Wild Pink-Yolk in the Fur: Album Review

Wild Pink make music for the road.  Their new album immediately strikes a pastoral tone, with driving guitar leads accompanying vocalist John Ross’s soft-but-passionate vocals to huge, rousing moments.  In the vein of War on Drugs, or Amen Dues (but even diving into a bit of GY!BE guitar magic), the group seemingly just strums harder or yelps with a bit more intent, however, these moments are transcendent, diving into the soul and making one believe in the magic of life again.

Many may roll their eyes at a comparison to the likes of Mumford and Sons and other foot-stomping commercial stuff from four or five years ago–and with their gauzy guitar clouds the group certainly crafts a more ageless, mature world–but Ross’s voice in another context could certainly border on adult contemporary, singer-songwriter stuff.  Not to mention the plainly wholesome life-isms scattered throughout the lyrics: “I hope we find peace” on There is a Ledger; “love is better than anything else” on Love is Better; and “I don’t know what happens next” on All Some Frenchman’s Joke.  Yet, the band avoids heavy-handedness in the way they construct their tunes.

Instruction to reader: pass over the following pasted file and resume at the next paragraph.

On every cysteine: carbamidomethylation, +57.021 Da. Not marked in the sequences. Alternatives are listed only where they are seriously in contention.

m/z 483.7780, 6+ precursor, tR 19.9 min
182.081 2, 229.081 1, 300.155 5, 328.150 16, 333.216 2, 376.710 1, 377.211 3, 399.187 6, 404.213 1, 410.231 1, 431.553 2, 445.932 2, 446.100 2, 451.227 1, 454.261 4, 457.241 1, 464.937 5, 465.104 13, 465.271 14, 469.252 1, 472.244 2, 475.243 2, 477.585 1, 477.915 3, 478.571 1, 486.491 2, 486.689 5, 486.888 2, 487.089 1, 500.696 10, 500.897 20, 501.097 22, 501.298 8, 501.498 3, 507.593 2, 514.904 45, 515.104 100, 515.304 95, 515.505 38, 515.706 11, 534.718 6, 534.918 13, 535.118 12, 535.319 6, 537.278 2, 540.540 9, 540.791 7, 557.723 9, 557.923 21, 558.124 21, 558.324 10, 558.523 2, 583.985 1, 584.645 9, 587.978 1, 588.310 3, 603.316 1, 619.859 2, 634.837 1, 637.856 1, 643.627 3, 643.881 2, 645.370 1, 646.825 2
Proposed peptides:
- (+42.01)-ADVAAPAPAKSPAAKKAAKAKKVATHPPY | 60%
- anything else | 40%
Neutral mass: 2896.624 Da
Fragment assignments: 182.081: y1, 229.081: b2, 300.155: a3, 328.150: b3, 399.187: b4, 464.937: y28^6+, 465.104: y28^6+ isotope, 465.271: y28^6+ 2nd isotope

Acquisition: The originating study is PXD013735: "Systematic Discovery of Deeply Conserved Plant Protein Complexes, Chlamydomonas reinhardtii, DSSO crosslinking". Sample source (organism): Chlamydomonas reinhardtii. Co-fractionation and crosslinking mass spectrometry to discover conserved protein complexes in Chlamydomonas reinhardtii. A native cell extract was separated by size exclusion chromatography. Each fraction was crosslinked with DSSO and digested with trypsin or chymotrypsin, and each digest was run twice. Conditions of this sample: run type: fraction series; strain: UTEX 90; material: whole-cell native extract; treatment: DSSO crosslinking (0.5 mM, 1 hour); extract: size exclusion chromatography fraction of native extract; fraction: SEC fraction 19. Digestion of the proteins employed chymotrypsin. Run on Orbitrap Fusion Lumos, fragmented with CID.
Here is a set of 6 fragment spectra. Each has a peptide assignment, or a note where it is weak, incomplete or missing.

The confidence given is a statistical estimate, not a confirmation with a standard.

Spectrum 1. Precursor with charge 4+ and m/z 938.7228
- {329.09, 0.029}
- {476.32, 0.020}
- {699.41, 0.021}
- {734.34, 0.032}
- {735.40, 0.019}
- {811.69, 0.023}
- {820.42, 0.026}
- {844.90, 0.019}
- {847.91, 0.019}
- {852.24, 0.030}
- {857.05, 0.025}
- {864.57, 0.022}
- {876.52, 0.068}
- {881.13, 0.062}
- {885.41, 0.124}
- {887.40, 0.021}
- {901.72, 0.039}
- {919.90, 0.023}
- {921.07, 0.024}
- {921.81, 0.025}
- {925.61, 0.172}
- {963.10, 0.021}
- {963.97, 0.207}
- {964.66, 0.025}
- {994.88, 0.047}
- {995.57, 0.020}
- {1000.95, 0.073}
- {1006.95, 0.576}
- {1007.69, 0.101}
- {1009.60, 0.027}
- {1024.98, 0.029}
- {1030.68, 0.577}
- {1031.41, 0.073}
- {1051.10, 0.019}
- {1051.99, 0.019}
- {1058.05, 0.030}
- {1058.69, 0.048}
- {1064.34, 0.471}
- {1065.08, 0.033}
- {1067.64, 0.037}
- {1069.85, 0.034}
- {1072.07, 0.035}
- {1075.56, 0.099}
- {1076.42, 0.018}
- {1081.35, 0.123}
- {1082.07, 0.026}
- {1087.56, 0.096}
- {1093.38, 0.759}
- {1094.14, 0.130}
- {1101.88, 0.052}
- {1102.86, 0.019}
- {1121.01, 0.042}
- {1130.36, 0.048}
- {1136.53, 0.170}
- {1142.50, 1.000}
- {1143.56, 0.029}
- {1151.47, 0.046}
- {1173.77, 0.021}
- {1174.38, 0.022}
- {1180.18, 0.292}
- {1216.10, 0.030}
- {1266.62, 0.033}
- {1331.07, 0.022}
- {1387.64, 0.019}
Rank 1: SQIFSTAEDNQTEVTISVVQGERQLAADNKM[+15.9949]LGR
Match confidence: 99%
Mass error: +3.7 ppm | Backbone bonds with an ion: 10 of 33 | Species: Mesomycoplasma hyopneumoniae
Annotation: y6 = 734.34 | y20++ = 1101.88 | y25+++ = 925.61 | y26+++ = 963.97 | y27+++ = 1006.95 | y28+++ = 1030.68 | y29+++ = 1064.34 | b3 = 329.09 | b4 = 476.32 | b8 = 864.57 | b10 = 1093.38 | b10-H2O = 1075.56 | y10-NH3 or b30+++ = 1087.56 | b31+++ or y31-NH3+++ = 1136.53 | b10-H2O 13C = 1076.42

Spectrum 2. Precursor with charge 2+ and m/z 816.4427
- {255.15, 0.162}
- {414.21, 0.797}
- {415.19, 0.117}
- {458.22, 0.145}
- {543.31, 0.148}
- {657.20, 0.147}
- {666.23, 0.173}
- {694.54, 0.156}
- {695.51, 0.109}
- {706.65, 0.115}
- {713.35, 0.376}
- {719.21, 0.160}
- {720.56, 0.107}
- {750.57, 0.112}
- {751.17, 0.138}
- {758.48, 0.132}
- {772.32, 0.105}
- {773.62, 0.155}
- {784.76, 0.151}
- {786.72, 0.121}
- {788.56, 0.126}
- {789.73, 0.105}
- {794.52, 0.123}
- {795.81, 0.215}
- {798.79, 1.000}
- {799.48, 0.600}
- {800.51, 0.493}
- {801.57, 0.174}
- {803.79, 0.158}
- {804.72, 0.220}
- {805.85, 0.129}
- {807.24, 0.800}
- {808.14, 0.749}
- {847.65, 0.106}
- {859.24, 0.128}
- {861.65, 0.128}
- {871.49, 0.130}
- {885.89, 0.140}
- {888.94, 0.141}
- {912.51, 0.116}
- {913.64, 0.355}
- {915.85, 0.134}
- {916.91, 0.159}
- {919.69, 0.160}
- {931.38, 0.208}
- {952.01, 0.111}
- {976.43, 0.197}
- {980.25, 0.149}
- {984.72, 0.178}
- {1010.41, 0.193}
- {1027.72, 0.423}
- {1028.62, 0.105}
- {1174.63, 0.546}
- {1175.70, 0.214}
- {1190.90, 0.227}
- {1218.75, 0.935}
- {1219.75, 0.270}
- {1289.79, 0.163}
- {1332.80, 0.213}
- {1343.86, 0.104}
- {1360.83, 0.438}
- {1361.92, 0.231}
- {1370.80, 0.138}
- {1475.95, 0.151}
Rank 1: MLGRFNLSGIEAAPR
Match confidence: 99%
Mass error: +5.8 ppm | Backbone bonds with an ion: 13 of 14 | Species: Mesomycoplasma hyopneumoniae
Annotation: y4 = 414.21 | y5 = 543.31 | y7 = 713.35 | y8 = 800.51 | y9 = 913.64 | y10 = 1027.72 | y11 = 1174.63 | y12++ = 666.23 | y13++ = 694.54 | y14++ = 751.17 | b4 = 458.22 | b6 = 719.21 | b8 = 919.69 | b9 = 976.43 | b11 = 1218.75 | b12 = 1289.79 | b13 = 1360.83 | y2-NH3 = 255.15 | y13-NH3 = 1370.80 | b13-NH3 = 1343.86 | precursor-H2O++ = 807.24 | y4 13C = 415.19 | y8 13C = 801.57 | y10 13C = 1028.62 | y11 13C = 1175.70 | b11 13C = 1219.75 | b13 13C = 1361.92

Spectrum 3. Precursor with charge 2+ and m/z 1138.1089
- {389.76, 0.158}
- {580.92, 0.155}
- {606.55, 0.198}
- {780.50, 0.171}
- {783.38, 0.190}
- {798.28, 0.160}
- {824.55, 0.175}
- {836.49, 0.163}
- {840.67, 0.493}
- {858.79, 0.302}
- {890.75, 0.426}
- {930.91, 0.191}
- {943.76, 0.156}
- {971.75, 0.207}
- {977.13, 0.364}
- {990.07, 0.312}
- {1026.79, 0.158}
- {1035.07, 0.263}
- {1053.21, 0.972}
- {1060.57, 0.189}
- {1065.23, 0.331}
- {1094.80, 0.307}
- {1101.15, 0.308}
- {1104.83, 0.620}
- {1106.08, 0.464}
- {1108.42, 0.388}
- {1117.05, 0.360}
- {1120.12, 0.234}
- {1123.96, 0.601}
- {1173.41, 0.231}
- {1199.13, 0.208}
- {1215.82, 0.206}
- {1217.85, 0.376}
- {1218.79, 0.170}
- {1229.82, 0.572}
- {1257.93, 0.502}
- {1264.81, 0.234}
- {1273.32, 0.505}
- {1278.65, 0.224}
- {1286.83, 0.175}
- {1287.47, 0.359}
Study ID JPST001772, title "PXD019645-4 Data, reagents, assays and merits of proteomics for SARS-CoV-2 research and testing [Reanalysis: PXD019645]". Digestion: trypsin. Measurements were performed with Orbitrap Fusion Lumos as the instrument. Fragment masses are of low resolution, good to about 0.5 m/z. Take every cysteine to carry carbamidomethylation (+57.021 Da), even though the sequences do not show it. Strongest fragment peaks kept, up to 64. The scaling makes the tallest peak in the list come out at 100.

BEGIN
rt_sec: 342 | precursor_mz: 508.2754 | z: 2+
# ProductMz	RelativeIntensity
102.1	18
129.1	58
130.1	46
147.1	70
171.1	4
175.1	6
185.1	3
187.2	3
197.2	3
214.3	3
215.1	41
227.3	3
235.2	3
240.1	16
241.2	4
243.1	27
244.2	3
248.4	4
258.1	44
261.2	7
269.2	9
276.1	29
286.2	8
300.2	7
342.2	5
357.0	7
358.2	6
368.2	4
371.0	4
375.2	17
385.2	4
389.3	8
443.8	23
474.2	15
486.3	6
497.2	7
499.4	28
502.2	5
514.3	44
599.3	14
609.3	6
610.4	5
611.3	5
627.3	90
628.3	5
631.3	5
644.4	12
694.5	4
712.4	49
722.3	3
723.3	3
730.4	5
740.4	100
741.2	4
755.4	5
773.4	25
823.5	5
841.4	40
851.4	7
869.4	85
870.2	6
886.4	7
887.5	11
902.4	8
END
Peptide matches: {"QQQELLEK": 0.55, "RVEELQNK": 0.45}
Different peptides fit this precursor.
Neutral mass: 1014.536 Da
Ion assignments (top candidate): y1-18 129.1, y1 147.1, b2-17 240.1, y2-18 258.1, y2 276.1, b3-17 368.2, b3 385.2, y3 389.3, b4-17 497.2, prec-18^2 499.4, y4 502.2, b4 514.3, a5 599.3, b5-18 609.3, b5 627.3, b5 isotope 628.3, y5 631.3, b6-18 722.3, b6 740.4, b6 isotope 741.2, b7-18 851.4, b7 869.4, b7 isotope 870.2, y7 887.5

On first glance, Lake Erie comes across as a chugging Americana jam, but the sweet slide guitar comes in only on occasion and the chorus doesn’t exactly broadcast itself, seemingly just stumbling out of the imagery that Ross crafts in the opening verse.  “I don’t know why but it seems like there’s a reason for it all” pops up after the dust settles post-guitar solo with Ross laying into a slight decline in tempo.  It’s these little details that add a sense of delicacy and maintain the tasteful aura.

The core of the album comes on “The Seance on St. Augustine St,” a six minute anthem spawned from a prodding slow bass intro, before Ross sneaks in his upper range.  The tempo speeds a bit gradually before a rather sudden shift on the entrance of the lyric “they can’t help me now,” which becomes a refrain alongside the most towering guitar work on the album.

It’s fair to say that much of the album addresses the lessons you learn in the late teenage to adulthood years, when many people loose track of the community who have surrounded them throughout their lives.  Here, the band fearlessly faces down this future, powerfully capturing their ethos.

-Donovan Burtan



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